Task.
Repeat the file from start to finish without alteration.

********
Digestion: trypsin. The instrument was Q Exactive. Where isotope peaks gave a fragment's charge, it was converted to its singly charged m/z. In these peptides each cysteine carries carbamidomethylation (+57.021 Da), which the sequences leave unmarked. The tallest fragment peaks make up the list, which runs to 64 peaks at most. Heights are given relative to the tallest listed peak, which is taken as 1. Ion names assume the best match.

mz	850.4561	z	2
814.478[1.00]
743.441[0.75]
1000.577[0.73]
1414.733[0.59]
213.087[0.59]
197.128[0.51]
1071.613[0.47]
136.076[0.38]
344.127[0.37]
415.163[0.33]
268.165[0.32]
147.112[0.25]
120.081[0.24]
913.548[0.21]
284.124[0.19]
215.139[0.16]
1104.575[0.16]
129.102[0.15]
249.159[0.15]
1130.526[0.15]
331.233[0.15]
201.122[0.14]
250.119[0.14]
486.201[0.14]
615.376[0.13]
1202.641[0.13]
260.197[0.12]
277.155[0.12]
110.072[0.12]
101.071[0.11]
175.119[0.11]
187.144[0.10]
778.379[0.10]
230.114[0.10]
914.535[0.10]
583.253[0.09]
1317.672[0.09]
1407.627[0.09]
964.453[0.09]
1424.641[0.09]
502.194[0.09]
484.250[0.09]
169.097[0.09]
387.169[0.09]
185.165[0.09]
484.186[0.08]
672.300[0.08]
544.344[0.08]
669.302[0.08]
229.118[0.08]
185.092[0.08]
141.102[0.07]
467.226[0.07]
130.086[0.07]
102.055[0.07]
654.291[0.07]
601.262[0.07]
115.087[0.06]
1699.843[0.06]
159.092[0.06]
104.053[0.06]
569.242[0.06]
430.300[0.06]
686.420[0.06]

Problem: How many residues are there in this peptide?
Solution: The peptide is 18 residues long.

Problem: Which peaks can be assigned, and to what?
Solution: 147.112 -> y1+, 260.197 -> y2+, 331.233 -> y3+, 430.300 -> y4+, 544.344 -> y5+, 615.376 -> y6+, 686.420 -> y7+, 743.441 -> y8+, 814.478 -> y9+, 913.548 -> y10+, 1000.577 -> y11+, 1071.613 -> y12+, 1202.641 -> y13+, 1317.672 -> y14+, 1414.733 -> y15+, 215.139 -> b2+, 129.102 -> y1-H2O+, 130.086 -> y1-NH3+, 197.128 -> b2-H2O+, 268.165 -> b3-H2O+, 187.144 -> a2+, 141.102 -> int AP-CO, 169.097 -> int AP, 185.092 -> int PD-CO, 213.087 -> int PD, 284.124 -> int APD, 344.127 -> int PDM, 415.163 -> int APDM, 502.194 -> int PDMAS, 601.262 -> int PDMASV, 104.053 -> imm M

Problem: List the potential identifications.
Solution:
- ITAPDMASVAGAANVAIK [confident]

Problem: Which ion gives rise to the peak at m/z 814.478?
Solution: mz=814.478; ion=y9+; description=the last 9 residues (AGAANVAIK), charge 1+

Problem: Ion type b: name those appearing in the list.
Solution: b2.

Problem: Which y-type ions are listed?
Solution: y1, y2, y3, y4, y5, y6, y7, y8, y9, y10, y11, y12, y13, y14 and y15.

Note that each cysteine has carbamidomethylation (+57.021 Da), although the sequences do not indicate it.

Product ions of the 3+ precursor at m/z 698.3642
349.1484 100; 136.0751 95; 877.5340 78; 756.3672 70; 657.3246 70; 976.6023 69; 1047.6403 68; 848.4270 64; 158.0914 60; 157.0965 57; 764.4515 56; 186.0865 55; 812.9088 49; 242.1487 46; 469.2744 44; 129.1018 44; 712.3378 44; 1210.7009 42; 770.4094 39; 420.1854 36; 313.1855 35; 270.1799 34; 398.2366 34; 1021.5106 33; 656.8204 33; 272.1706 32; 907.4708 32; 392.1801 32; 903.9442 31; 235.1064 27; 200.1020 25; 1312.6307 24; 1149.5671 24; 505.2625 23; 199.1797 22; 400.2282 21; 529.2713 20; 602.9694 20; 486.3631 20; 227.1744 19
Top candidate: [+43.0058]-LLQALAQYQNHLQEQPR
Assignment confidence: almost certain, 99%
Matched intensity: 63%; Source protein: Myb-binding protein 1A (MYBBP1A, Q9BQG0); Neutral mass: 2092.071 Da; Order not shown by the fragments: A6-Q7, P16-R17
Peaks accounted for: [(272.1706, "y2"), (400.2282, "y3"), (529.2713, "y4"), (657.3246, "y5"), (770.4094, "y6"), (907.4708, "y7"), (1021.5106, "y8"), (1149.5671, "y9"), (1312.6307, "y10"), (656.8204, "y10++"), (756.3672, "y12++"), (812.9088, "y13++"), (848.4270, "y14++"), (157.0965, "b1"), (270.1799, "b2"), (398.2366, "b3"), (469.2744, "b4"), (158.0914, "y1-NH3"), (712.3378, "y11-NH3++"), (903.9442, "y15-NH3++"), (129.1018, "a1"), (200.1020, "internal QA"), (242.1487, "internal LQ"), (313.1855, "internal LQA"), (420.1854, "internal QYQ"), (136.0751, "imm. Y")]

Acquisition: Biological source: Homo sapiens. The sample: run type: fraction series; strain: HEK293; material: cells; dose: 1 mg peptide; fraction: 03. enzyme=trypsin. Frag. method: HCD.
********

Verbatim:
Digestion: trypsin. The instrument was Q Exactive. Where isotope peaks gave a fragment's charge, it was converted to its singly charged m/z. In these peptides each cysteine carries carbamidomethylation (+57.021 Da), which the sequences leave unmarked. The tallest fragment peaks make up the list, which runs to 64 peaks at most. Heights are given relative to the tallest listed peak, which is taken as 1. Ion names assume the best match.

mz	850.4561	z	2
814.478[1.00]
743.441[0.75]
1000.577[0.73]
1414.733[0.59]
213.087[0.59]
197.128[0.51]
1071.613[0.47]
136.076[0.38]
344.127[0.37]
415.163[0.33]
268.165[0.32]
147.112[0.25]
120.081[0.24]
913.548[0.21]
284.124[0.19]
215.139[0.16]
1104.575[0.16]
129.102[0.15]
249.159[0.15]
1130.526[0.15]
331.233[0.15]
201.122[0.14]
250.119[0.14]
486.201[0.14]
615.376[0.13]
1202.641[0.13]
260.197[0.12]
277.155[0.12]
110.072[0.12]
101.071[0.11]
175.119[0.11]
187.144[0.10]
778.379[0.10]
230.114[0.10]
914.535[0.10]
583.253[0.09]
1317.672[0.09]
1407.627[0.09]
964.453[0.09]
1424.641[0.09]
502.194[0.09]
484.250[0.09]
169.097[0.09]
387.169[0.09]
185.165[0.09]
484.186[0.08]
672.300[0.08]
544.344[0.08]
669.302[0.08]
229.118[0.08]
185.092[0.08]
141.102[0.07]
467.226[0.07]
130.086[0.07]
102.055[0.07]
654.291[0.07]
601.262[0.07]
115.087[0.06]
1699.843[0.06]
159.092[0.06]
104.053[0.06]
569.242[0.06]
430.300[0.06]
686.420[0.06]

Problem: How many residues are there in this peptide?
Solution: The peptide is 18 residues long.

Problem: Which peaks can be assigned, and to what?
Solution: 147.112 -> y1+, 260.197 -> y2+, 331.233 -> y3+, 430.300 -> y4+, 544.344 -> y5+, 615.376 -> y6+, 686.420 -> y7+, 743.441 -> y8+, 814.478 -> y9+, 913.548 -> y10+, 1000.577 -> y11+, 1071.613 -> y12+, 1202.641 -> y13+, 1317.672 -> y14+, 1414.733 -> y15+, 215.139 -> b2+, 129.102 -> y1-H2O+, 130.086 -> y1-NH3+, 197.128 -> b2-H2O+, 268.165 -> b3-H2O+, 187.144 -> a2+, 141.102 -> int AP-CO, 169.097 -> int AP, 185.092 -> int PD-CO, 213.087 -> int PD, 284.124 -> int APD, 344.127 -> int PDM, 415.163 -> int APDM, 502.194 -> int PDMAS, 601.262 -> int PDMASV, 104.053 -> imm M

Problem: List the potential identifications.
Solution:
- ITAPDMASVAGAANVAIK [confident]

Problem: Which ion gives rise to the peak at m/z 814.478?
Solution: mz=814.478; ion=y9+; description=the last 9 residues (AGAANVAIK), charge 1+

Problem: Ion type b: name those appearing in the list.
Solution: b2.

Problem: Which y-type ions are listed?
Solution: y1, y2, y3, y4, y5, y6, y7, y8, y9, y10, y11, y12, y13, y14 and y15.

Note that each cysteine has carbamidomethylation (+57.021 Da), although the sequences do not indicate it.

Product ions of the 3+ precursor at m/z 698.3642
349.1484 100; 136.0751 95; 877.5340 78; 756.3672 70; 657.3246 70; 976.6023 69; 1047.6403 68; 848.4270 64; 158.0914 60; 157.0965 57; 764.4515 56; 186.0865 55; 812.9088 49; 242.1487 46; 469.2744 44; 129.1018 44; 712.3378 44; 1210.7009 42; 770.4094 39; 420.1854 36; 313.1855 35; 270.1799 34; 398.2366 34; 1021.5106 33; 656.8204 33; 272.1706 32; 907.4708 32; 392.1801 32; 903.9442 31; 235.1064 27; 200.1020 25; 1312.6307 24; 1149.5671 24; 505.2625 23; 199.1797 22; 400.2282 21; 529.2713 20; 602.9694 20; 486.3631 20; 227.1744 19
Top candidate: [+43.0058]-LLQALAQYQNHLQEQPR
Assignment confidence: almost certain, 99%
Matched intensity: 63%; Source protein: Myb-binding protein 1A (MYBBP1A, Q9BQG0); Neutral mass: 2092.071 Da; Order not shown by the fragments: A6-Q7, P16-R17
Peaks accounted for: [(272.1706, "y2"), (400.2282, "y3"), (529.2713, "y4"), (657.3246, "y5"), (770.4094, "y6"), (907.4708, "y7"), (1021.5106, "y8"), (1149.5671, "y9"), (1312.6307, "y10"), (656.8204, "y10++"), (756.3672, "y12++"), (812.9088, "y13++"), (848.4270, "y14++"), (157.0965, "b1"), (270.1799, "b2"), (398.2366, "b3"), (469.2744, "b4"), (158.0914, "y1-NH3"), (712.3378, "y11-NH3++"), (903.9442, "y15-NH3++"), (129.1018, "a1"), (200.1020, "internal QA"), (242.1487, "internal LQ"), (313.1855, "internal LQA"), (420.1854, "internal QYQ"), (136.0751, "imm. Y")]

Acquisition: Biological source: Homo sapiens. The sample: run type: fraction series; strain: HEK293; material: cells; dose: 1 mg peptide; fraction: 03. enzyme=trypsin. Frag. method: HCD.